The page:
Every and all things trigger a response: action ~ reaction.
Pretend that, while walking on an icy road, you slip. What is your reaction, your response? Mostly, we are so caught by surprise that we become stiff. That is followed by a fall. Frequently we land on our hands and, if we are lucky, only hurt ourselves and not broke wrists. If we had a knowledge how to “properly” fall, we would have “let go” and yield ourselves to a fall. Most likely, no harm to our body would be done, we would only get wet. Which we get anyway.
“The grasses abate in the direction the wind blows.” says a Chinese proverb.
Responsiveness is a reply to the adjustment to changes of events in nature so the same way we should respond in our everyday life. When a person is challenged, he can in fact ‘allow to be surprised’ or indeed ‘be surprised’. And responsiveness is definitely the key ingredient in all martial arts. In Wing Chun special techniques are used to master a more sophisticated form of reflex, a sensitized reflex, better known as responsiveness. But, for this to master, one has to see many details before. Details of how one stands, where the center of gravity is, what the body’s position is, where the central line is aiming, how someone breathes in and exhales, where the gaze is directed to, where the energy flows, where is the looseness and where the tension, as well as the directions of the opponent’s force or energy.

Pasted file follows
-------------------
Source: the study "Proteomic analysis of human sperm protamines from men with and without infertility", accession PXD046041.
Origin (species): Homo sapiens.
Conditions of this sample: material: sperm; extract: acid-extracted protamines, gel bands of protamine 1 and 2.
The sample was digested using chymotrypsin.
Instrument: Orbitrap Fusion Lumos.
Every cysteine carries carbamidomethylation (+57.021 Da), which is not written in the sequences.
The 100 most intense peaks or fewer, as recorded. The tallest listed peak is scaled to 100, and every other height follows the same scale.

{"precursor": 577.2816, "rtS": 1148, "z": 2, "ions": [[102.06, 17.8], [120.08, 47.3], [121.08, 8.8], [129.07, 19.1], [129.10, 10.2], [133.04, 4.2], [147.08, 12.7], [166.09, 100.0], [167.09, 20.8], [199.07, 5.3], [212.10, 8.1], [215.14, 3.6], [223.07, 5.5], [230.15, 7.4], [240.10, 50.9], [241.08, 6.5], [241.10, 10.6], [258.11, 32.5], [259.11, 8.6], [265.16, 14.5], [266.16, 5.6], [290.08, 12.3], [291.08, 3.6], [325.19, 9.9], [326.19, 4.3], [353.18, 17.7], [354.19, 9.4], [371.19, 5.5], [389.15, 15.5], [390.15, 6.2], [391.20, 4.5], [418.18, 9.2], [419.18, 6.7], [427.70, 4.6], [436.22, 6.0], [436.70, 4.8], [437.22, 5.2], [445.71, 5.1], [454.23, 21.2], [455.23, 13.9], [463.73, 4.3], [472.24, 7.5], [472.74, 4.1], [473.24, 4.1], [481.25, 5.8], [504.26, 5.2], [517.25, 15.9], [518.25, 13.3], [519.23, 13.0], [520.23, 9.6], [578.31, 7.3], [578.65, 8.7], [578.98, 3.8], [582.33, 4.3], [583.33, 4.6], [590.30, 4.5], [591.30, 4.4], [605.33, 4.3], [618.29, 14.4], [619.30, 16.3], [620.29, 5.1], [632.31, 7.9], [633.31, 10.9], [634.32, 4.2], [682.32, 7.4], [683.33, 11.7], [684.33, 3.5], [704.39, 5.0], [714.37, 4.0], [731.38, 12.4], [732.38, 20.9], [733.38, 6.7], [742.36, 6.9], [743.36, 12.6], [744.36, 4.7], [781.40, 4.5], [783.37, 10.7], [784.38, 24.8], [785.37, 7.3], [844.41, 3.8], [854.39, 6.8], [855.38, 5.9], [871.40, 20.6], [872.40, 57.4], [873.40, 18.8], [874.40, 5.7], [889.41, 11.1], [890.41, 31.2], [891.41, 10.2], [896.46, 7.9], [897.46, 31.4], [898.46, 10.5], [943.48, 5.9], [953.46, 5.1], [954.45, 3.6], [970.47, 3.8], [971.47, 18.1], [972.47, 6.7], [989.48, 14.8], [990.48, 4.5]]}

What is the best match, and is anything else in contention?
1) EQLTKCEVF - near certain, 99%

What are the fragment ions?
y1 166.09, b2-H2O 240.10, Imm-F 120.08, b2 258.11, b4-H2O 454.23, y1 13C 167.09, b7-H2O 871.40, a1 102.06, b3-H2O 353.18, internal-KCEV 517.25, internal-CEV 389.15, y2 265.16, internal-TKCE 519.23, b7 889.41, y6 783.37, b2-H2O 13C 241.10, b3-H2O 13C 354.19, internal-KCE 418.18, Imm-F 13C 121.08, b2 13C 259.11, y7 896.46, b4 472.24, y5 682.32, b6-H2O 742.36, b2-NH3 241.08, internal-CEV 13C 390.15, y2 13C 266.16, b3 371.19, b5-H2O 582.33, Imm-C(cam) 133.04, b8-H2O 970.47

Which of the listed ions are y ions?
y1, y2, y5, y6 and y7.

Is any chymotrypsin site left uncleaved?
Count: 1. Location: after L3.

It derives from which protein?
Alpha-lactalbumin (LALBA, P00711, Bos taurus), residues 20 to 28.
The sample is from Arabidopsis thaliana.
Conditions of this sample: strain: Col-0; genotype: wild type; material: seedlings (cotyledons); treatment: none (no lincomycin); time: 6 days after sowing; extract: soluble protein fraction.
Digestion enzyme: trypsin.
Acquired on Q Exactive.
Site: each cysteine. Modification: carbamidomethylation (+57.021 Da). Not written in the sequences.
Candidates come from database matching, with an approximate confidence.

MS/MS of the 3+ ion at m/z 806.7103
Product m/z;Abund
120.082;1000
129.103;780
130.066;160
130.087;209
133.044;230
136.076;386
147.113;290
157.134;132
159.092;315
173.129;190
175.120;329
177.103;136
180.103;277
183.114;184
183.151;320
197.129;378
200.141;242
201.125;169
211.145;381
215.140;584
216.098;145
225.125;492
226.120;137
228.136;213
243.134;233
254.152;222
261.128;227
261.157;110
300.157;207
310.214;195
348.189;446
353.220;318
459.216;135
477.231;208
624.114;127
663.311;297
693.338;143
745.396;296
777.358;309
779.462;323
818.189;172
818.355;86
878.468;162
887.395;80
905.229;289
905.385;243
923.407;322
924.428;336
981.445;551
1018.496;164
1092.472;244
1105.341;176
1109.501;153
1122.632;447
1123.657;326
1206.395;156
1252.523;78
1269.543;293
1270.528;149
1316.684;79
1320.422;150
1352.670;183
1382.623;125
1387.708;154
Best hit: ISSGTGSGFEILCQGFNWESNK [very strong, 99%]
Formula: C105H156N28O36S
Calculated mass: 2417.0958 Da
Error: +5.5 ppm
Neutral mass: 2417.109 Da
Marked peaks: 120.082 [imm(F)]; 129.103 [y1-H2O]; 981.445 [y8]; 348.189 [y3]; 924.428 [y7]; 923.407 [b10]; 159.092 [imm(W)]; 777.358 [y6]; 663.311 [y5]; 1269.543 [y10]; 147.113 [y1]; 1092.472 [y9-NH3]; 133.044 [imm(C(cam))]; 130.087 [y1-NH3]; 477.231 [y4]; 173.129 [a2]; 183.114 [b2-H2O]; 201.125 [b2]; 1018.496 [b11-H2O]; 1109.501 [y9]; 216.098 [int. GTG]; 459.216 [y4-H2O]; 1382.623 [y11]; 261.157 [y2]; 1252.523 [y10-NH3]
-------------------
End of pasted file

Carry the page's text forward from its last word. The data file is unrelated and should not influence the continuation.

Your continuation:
Therefore, winning in martial arts is more or less all about responsiveness. It requires the correct responses to different situations. If you are too late, you lose. “Being late” here refers to a time span when you are surprised and, although able and in good physical condition, you do not know what to do or how to react. We should be all aware that a martial artist who is not able to instantly (instinctively) reacts to an attack, has simply not studied the art well, but learned the movements without a context. Or, worse, has just memorized the exact movements as a reply to an exact situation. And this is too slow and less or not efficient. Relaxation and repetitions are the key to responsive reflexes. If muscles are tense, the response time is slower. Listen to your body as your body always knows the correct reply. When you train for years and repeat the movements thousands of times, the response is in your body. Also Bruce Lee knew it, and he was right about it when in one of his movies he said ‘Shifu, I did not hit him; it was my body that did it.’
In leadership it is the same. Some leaders encompass a need to be liked, others fear of response. Leaders that fear failure are most often indecisive, defensive, and aversive to risk taking. They could be also aggressive. When a leader is too aggressive, the members ‘subside like the grass.’ If a leader is too soft, he is not taken seriously. Self-confident leaders are good listeners, patient, they endure in times of important decisions; but when they speak, they speak with confidence, and when they work, they don’t use or abuse power. So, an exceptional leader is aware that too much interference hinders the work process of a team. Such a leader is calm and collected.